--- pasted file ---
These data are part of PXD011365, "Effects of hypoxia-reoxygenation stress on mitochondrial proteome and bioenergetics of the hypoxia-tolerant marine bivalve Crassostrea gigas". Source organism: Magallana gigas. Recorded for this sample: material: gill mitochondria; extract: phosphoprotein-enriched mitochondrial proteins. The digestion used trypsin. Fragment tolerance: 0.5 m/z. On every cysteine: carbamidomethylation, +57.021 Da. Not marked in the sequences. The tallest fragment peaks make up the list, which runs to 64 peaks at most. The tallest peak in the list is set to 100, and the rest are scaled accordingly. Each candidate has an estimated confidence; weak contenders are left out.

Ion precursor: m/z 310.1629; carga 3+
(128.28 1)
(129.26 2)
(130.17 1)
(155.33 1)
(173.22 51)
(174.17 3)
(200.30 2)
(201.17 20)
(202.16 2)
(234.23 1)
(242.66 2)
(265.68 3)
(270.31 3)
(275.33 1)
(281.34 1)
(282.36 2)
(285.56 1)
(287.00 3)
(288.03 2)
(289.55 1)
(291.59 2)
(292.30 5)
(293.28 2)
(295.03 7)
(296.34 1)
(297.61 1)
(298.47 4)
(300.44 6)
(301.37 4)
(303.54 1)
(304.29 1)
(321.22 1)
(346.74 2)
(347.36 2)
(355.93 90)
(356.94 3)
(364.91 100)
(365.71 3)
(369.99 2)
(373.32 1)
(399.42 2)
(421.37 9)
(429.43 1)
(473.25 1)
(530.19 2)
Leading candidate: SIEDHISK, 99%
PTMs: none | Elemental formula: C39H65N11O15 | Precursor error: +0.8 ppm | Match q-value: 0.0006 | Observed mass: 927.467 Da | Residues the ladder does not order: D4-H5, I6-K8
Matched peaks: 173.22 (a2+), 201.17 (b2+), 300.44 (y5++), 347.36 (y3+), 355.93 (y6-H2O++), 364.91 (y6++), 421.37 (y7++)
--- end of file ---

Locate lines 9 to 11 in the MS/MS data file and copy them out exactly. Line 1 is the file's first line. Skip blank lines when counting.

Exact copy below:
(200.30 2)
(201.17 20)
(202.16 2)